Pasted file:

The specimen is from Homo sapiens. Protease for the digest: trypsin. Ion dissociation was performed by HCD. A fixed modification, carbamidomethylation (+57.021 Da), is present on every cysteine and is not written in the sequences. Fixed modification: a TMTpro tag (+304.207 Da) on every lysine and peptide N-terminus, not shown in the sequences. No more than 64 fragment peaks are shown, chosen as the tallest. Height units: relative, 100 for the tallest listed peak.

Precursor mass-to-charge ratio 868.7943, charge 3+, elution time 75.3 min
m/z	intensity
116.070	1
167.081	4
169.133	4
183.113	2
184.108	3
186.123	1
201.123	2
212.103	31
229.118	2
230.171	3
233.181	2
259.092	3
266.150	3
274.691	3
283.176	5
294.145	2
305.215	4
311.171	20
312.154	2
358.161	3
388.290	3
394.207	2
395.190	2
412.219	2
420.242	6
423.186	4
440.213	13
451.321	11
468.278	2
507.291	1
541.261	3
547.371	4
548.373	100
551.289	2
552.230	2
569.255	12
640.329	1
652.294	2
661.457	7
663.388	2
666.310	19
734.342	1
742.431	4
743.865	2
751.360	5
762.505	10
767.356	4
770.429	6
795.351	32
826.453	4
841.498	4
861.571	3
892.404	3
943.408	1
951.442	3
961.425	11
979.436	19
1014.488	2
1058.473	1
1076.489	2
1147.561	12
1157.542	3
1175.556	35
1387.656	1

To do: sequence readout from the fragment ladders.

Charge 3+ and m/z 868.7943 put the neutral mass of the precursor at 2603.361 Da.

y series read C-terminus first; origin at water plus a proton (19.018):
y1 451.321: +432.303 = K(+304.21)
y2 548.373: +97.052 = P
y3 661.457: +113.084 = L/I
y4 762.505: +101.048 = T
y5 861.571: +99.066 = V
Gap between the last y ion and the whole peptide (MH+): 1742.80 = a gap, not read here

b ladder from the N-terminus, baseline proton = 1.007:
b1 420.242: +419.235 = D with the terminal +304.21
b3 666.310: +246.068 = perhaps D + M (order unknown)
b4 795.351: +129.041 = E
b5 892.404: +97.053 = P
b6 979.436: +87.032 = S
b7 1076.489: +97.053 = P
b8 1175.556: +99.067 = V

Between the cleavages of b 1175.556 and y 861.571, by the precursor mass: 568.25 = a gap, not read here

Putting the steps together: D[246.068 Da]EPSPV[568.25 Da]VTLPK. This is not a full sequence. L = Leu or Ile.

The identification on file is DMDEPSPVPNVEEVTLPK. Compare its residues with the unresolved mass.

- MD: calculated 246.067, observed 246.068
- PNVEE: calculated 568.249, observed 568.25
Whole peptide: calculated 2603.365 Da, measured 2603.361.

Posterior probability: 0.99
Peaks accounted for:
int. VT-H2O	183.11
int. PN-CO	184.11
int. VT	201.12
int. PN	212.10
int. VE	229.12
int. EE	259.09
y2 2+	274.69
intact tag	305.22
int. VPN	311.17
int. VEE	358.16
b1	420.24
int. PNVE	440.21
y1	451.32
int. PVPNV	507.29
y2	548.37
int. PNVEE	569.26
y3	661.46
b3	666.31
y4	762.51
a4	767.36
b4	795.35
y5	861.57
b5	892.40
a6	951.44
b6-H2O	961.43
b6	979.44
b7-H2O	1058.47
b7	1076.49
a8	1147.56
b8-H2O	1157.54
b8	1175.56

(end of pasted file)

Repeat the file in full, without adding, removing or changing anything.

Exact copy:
The specimen is from Homo sapiens. Protease for the digest: trypsin. Ion dissociation was performed by HCD. A fixed modification, carbamidomethylation (+57.021 Da), is present on every cysteine and is not written in the sequences. Fixed modification: a TMTpro tag (+304.207 Da) on every lysine and peptide N-terminus, not shown in the sequences. No more than 64 fragment peaks are shown, chosen as the tallest. Height units: relative, 100 for the tallest listed peak.

Precursor mass-to-charge ratio 868.7943, charge 3+, elution time 75.3 min
m/z	intensity
116.070	1
167.081	4
169.133	4
183.113	2
184.108	3
186.123	1
201.123	2
212.103	31
229.118	2
230.171	3
233.181	2
259.092	3
266.150	3
274.691	3
283.176	5
294.145	2
305.215	4
311.171	20
312.154	2
358.161	3
388.290	3
394.207	2
395.190	2
412.219	2
420.242	6
423.186	4
440.213	13
451.321	11
468.278	2
507.291	1
541.261	3
547.371	4
548.373	100
551.289	2
552.230	2
569.255	12
640.329	1
652.294	2
661.457	7
663.388	2
666.310	19
734.342	1
742.431	4
743.865	2
751.360	5
762.505	10
767.356	4
770.429	6
795.351	32
826.453	4
841.498	4
861.571	3
892.404	3
943.408	1
951.442	3
961.425	11
979.436	19
1014.488	2
1058.473	1
1076.489	2
1147.561	12
1157.542	3
1175.556	35
1387.656	1

To do: sequence readout from the fragment ladders.

Charge 3+ and m/z 868.7943 put the neutral mass of the precursor at 2603.361 Da.

y series read C-terminus first; origin at water plus a proton (19.018):
y1 451.321: +432.303 = K(+304.21)
y2 548.373: +97.052 = P
y3 661.457: +113.084 = L/I
y4 762.505: +101.048 = T
y5 861.571: +99.066 = V
Gap between the last y ion and the whole peptide (MH+): 1742.80 = a gap, not read here

b ladder from the N-terminus, baseline proton = 1.007:
b1 420.242: +419.235 = D with the terminal +304.21
b3 666.310: +246.068 = perhaps D + M (order unknown)
b4 795.351: +129.041 = E
b5 892.404: +97.053 = P
b6 979.436: +87.032 = S
b7 1076.489: +97.053 = P
b8 1175.556: +99.067 = V

Between the cleavages of b 1175.556 and y 861.571, by the precursor mass: 568.25 = a gap, not read here

Putting the steps together: D[246.068 Da]EPSPV[568.25 Da]VTLPK. This is not a full sequence. L = Leu or Ile.

The identification on file is DMDEPSPVPNVEEVTLPK. Compare its residues with the unresolved mass.

- MD: calculated 246.067, observed 246.068
- PNVEE: calculated 568.249, observed 568.25
Whole peptide: calculated 2603.365 Da, measured 2603.361.

Posterior probability: 0.99
Peaks accounted for:
int. VT-H2O	183.11
int. PN-CO	184.11
int. VT	201.12
int. PN	212.10
int. VE	229.12
int. EE	259.09
y2 2+	274.69
intact tag	305.22
int. VPN	311.17
int. VEE	358.16
b1	420.24
int. PNVE	440.21
y1	451.32
int. PVPNV	507.29
y2	548.37
int. PNVEE	569.26
y3	661.46
b3	666.31
y4	762.51
a4	767.36
b4	795.35
y5	861.57
b5	892.40
a6	951.44
b6-H2O	961.43
b6	979.44
b7-H2O	1058.47
b7	1076.49
a8	1147.56
b8-H2O	1157.54
b8	1175.56